Your doctrine (the pūrvapakṣin says) that the omniscient Brahman only is the cause of this world cannot be maintained, 'because there results from it the fault of there being no room for (certain) Smṛtis.' Such Smṛtis are the one called Tantra which was composed by a ṛṣi and is accepted by authoritative persons, and other Smṛtis based on it; for all of which there would be no room if your interpretation of the Veda were the true one. For they all teach that the non-intelligent pradhāna is the independent cause of the world. There is indeed room (a raison d'être) for Smṛtis like the Manu-smṛti, which give information about matters connected with the whole body of religious duty, characterised by injunction and comprising the agnihotra and similar performances. They tell us at what time and with what rites the members of the different castes are to be initiated; how the Veda has to be studied; in what way the cessation of study has to take place; how marriage has to be performed, and so on. They further lay down the manifold religious duties, beneficial to man, of the four castes and āśramas. The Kāpila Smṛti, on the other hand, and similar books are not concerned with things to be done, but were composed with exclusive reference to perfect knowledge as the means of final release. If then no room were left for them in that connexion also, they would be altogether purposeless; and hence we must explain the Vedānta-texts in such a manner as not to bring them into conflict with the Smṛtis mentioned.--But how, somebody may ask the pūrvapakṣin, can the eventual fault of there being left no room for certain Smṛtis be used as an objection against that sense of Śruti which--from various reasons as detailed under I, 1 and ff.--has been ascertained by us to be the true one, viz. that the omniscient Brahman alone is the cause of the world?--Our objection, the pūrvapakṣin replies, will perhaps not appear valid to persons of independent thought; but as most men depend in their reasonings on others, and are unable to ascertain by themselves the sense of Śruti, they naturally rely on Smṛtis, composed by celebrated authorities, and try to arrive at the sense of Śruti with their assistance; while, owing to their esteem for the authors of the Smṛtis, they have no trust in our explanations. The knowledge of men like Kapila Smṛti declares to have been ṛṣi-like and unobstructed, and moreover there is the following Śruti-passage, 'It is he who, in the beginning, bears in his thoughts the son, the ṛṣi, kapila, whom he wishes to look on while he is born' (Śve. Up. V, 2). Hence their opinion cannot be assumed to be erroneous, and as they moreover strengthen their position by argumentation, the objection remains valid, and we must therefore attempt to explain the Vedānta-texts in conformity with the Smṛtis.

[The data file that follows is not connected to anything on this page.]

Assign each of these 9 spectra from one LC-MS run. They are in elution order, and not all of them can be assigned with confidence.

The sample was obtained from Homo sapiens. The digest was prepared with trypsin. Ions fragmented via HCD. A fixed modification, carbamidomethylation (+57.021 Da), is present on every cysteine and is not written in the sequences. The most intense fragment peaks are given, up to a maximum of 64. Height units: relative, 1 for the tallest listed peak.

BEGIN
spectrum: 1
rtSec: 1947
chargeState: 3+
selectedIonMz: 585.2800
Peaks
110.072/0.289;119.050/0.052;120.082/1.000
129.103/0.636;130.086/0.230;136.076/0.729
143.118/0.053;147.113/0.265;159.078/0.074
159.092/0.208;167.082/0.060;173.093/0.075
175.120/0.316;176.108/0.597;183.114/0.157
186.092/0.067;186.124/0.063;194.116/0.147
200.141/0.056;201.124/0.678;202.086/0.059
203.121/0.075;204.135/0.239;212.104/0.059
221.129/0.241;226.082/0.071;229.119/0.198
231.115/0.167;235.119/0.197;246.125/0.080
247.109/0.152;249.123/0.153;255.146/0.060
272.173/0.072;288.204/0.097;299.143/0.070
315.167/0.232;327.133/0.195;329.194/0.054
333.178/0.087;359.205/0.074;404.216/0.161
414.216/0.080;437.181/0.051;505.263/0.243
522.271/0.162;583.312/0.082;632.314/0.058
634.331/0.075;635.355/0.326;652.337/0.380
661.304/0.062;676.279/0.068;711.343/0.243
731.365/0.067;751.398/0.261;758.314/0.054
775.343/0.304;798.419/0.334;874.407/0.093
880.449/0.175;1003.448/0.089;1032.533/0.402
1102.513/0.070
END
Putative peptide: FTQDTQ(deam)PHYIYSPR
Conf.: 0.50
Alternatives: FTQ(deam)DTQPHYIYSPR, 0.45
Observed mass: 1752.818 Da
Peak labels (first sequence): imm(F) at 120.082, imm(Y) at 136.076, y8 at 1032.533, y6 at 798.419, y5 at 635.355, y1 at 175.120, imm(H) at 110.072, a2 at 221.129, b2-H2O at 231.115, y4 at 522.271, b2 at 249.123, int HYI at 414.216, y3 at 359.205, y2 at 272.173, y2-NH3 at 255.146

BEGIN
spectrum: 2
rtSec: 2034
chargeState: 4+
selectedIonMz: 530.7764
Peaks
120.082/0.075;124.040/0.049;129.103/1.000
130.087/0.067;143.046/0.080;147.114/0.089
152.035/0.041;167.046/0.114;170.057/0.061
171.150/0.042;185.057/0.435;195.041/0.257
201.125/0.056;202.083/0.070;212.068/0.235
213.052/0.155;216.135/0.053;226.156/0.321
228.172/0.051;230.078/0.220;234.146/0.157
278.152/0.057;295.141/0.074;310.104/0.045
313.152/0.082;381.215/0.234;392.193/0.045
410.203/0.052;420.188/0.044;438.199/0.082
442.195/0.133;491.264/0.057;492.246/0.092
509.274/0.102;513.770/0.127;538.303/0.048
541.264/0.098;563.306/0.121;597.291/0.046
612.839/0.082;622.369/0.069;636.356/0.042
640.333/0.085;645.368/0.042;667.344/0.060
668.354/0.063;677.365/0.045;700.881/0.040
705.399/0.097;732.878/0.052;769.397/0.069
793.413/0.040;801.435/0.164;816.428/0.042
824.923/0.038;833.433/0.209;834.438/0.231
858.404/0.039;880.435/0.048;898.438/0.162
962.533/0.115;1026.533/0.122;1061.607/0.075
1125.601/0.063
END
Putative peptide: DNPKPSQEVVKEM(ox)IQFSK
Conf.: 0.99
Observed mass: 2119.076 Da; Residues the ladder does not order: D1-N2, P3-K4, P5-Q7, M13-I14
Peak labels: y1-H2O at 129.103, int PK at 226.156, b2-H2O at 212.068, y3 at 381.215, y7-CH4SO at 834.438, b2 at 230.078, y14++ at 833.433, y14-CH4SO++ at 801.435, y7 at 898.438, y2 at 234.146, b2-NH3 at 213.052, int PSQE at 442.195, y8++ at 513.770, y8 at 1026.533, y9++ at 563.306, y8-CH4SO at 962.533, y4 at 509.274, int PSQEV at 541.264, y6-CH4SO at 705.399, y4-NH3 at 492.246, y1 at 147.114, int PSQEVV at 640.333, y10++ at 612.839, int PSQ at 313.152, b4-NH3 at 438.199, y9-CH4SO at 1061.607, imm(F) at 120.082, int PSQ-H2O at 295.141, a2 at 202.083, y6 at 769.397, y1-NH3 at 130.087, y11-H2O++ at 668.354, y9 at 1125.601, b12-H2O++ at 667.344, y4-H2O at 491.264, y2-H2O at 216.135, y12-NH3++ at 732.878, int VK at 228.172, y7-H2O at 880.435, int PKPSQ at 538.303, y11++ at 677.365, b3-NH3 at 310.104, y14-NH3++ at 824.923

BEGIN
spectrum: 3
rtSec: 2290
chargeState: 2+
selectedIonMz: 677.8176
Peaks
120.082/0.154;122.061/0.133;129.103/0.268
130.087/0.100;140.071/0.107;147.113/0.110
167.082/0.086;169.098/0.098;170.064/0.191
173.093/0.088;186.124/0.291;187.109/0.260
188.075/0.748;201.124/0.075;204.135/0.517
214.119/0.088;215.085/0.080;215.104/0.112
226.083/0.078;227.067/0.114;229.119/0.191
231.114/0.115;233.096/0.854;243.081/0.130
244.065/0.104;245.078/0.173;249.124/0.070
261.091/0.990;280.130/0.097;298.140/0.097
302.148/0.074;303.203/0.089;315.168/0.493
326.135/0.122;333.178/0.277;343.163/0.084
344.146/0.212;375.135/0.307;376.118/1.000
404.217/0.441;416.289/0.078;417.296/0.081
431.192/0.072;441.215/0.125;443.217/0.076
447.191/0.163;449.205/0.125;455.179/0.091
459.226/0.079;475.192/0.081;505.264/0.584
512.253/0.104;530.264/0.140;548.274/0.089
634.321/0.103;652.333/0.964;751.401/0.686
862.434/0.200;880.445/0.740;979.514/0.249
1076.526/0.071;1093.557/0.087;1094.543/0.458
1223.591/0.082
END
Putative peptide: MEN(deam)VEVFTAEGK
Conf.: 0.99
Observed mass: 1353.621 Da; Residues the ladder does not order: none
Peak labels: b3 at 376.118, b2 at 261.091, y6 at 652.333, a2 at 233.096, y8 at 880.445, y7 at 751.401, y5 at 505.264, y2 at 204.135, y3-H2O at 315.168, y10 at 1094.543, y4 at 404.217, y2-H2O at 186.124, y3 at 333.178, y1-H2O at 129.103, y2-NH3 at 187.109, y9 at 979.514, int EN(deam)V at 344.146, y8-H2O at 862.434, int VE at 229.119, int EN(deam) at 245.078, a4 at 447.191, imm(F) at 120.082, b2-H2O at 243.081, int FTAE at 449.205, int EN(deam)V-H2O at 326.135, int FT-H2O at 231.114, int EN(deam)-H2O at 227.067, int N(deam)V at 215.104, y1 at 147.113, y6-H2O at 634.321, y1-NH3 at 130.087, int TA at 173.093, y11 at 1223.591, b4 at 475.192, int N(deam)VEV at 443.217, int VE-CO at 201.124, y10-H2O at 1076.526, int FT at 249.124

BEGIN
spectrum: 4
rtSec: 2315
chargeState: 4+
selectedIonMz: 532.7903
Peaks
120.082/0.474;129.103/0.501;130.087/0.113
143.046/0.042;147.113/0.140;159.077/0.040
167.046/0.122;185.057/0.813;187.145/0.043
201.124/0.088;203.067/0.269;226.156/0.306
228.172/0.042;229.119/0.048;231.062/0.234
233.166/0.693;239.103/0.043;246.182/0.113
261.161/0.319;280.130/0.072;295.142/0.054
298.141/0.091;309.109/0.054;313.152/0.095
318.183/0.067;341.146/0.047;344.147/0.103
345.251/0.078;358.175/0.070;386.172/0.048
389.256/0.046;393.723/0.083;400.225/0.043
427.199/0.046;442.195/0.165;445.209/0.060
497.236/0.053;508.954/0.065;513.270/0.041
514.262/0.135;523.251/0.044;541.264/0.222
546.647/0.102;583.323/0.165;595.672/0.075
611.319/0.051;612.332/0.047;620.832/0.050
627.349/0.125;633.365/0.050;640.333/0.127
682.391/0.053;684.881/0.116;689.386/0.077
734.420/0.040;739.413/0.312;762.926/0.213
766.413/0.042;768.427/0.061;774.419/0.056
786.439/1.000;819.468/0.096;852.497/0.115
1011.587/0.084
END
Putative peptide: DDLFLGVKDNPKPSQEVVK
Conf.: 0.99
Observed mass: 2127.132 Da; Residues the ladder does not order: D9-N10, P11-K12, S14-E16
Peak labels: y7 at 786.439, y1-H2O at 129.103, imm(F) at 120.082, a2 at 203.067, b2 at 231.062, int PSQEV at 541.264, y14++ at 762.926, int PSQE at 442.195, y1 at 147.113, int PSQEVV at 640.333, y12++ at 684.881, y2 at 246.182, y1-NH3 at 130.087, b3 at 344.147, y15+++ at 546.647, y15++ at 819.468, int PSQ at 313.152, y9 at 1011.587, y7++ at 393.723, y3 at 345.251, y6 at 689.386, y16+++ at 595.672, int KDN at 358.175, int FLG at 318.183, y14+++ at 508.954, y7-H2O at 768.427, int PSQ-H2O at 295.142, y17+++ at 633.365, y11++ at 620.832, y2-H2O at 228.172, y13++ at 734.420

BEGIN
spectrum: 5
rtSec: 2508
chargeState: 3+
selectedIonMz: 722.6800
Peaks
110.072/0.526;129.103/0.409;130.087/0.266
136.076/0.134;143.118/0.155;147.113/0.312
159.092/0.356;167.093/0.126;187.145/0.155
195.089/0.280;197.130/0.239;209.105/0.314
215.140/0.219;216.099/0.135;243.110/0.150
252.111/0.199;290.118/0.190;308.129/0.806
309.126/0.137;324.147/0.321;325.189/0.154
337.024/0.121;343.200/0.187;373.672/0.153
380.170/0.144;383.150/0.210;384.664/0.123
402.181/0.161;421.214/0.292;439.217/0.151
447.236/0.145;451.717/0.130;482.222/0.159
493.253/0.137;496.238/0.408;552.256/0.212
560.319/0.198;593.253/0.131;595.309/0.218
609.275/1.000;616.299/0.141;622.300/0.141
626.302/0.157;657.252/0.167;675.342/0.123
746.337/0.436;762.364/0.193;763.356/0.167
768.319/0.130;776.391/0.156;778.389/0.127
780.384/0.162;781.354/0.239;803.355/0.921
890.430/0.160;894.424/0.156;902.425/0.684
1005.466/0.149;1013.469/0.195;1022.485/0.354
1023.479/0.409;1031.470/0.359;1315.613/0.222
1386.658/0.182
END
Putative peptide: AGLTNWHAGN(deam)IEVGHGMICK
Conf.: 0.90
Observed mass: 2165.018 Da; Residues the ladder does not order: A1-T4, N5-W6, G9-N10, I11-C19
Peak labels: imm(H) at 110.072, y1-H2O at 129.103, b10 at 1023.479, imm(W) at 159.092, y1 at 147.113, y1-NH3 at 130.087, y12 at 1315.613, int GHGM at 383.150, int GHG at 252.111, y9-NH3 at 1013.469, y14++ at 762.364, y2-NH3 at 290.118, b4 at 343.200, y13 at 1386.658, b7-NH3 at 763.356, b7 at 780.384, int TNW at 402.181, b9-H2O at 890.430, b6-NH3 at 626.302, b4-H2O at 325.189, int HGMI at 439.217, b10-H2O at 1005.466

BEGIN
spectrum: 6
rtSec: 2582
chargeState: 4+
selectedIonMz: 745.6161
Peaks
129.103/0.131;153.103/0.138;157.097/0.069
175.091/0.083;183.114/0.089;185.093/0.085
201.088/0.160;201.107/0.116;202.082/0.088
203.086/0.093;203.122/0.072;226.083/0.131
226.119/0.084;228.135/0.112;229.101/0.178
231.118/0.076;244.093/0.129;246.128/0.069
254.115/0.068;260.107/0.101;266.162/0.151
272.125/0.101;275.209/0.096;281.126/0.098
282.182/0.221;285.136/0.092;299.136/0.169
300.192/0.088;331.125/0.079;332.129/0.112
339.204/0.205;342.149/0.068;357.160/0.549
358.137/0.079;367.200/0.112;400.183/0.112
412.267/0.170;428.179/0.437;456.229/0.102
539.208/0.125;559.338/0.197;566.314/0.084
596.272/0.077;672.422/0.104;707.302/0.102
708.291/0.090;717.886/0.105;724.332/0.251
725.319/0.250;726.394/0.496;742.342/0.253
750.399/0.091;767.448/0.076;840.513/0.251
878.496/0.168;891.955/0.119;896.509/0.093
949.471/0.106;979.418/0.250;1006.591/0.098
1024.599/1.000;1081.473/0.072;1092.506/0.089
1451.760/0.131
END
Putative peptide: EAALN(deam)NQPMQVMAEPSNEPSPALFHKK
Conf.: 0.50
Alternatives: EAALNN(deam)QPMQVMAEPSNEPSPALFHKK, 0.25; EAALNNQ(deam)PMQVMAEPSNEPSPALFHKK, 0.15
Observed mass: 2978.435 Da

This objection we dispose of by the remark, 'It is not so because therefrom would result the fault of want of room for other Smṛtis.'--If you object to the doctrine of the Lord being the cause of the world on the ground that it would render certain Smṛtis purposeless, you thereby render purposeless other Smṛtis which declare themselves in favour of the said doctrine. These latter Smṛti-texts we will quote in what follows. In one passage the highest Brahman is introduced as the subject of discussion, 'That which is subtle and not to be known;' the text then goes on, 'That is the internal Self of the creatures, their soul,' and after that remarks 'From that sprang the Unevolved, consisting of the three guṇas, O best of Brāhmaṇas.' And in another place it is said that 'the Unevolved is dissolved in the Person devoid of qualities, O Brāhmaṇa.'--Thus we read also in the Purāṇa, 'Hear thence this short statement: The ancient Nārāyaṇa is all this; he produces the creation at the due time, and at the time of reabsorption he consumes it again.' And so in the Bhagavadgītā also (VII, 6), 'I am the origin and the place of reabsorption of the whole world.' And Āpastamba too says with reference to the highest Self, 'From him spring all bodies; he is the primary cause, he is eternal, he is unchangeable' (Dharma Sūtra I, 8, 23, 2). In this way Smṛti, in many places, declares the Lord to be the efficient as well as the material cause of the world. As the pūrvapakṣin opposes us on the ground of Smṛti, we reply to him on the ground of Smṛti only; hence the line of defence taken up in the Sūtra. Now it has been shown already that the Śruti-texts aim at conveying the doctrine that the Lord is the universal cause, and as wherever different Smṛtis conflict those maintaining one view must be accepted, while those which maintain the opposite view must be set aside, those Smṛtis which follow Śruti are to be considered as authoritative, while all others are to be disregarded; according to the Sūtra met with in the chapter treating of the means of proof (Mīm. Sūtra I, 3, 3), 'Where there is contradiction (between Śruti and Smṛti) (Smṛti) is to be disregarded; in case of there being no (contradiction) (Smṛti is to be recognised) as there is inference (of Smṛti being founded on Śruti).'--Nor can we assume that some persons are able to perceive supersensuous matters without Śruti, as there exists no efficient cause for such perception. Nor, again, can it be said that such perception may be assumed in the case of Kapila and others who possessed supernatural powers, and consequently unobstructed power of cognition. For the possession of supernatural powers itself depends on the performance of religious duty, and religious duty is that which is characterised by injunction; hence the sense of injunctions (i.e. of the Veda) which is established first must not be fancifully interpreted in reference to the dicta of men 'established' (i.e. made perfect, and therefore possessing supernatural powers) afterwards only. Moreover, even if those 'perfect' men were accepted as authorities to be appealed to, still, as there are many such perfect men, we should have, in all those cases where the Smṛtis contradict each other in the manner described, no other means of final decision than an appeal to Śruti.--As to men destitute of the power of independent judgment, we are not justified in assuming that they will without any reason attach themselves to some particular Smṛti; for if men's inclinations were so altogether unregulated, truth itself would, owing to the multiformity of human opinion, become unstable. We must therefore try to lead their judgment in the right way by pointing out to them the conflict of the Smṛtis, and the distinction founded on some of them following Śruti and others not.--The scriptural passage which the pūrvapakṣin has quoted as proving the eminence of Kapila's knowledge would not justify us in believing in such doctrines of Kapila (i.e. of some Kapila) as are contrary to Scripture; for that passage mentions the bare name of Kapila (without specifying which Kapila is meant), and we meet in tradition with another Kapila, viz. the one who burned the sons of Sagara and had the surname Vāsudeva. That passage, moreover, serves another purpose, (viz. the establishment of the doctrine of the highest Self,; and has on that account no force to prove what is not proved by any other means, (viz. the supereminence of Kapila's knowledge.) On the other hand, we have a Śruti-passage which proclaims the excellence of Manu, viz. 'Whatever Manu said is medicine' (Taitt. Saṃh. II, 2, 10, 2). Manu himself, where he glorifies the seeing of the one Self in everything ('he who equally sees the Self in all beings and all beings in the Self, he as a sacrificer to the Self attains self-luminousness,' i.e. becomes Brahman, Manu Smṛti XII, 91), implicitly blames the doctrine of Kapila. For Kapila, by acknowledging a plurality of Selfs, does not admit the doctrine of there being one universal Self. In the Mahābhārata also the question is raised whether there are many persons (souls) or one; thereupon the opinion of others is mentioned, 'There are many persons, O King, according to the Sāṅkhya and Yoga philosophers;' that opinion is controverted 'just as there is one place of origin, (viz. the earth,) for many persons, so I will proclaim to you that universal person raised by his qualities;' and, finally, it is declared that there is one universal Self, 'He is the internal Self of me, of thee, and of all other embodied beings, the internal witness of all, not to be apprehended by any one. He the all-headed, all-armed, all-footed, all-eyed, all-nosed one moves through all beings according to his will and liking.' And Scripture also declares that there is one universal Self, 'When to a man who understands the Self has become all things, what sorrow, what trouble can there be to him who once beheld that unity?' (Īś. Up 7); and other similar passages. All which proves that the system of Kapila contradicts the Veda, and the doctrine of Manu who follows the Veda, by its hypothesis of a plurality of Selfs also, not only by the assumption of an independent pradhāna. The authoritativeness of the Veda with regard to the matters stated by it is independent and direct, just as the light of the sun is the direct means of our knowledge of form and colour; the authoritativeness of human dicta, on the other hand, is of an altogether different kind, as it depends on an extraneous basis (viz. the Veda), and is (not immediate but) mediated by a chain of teachers and tradition.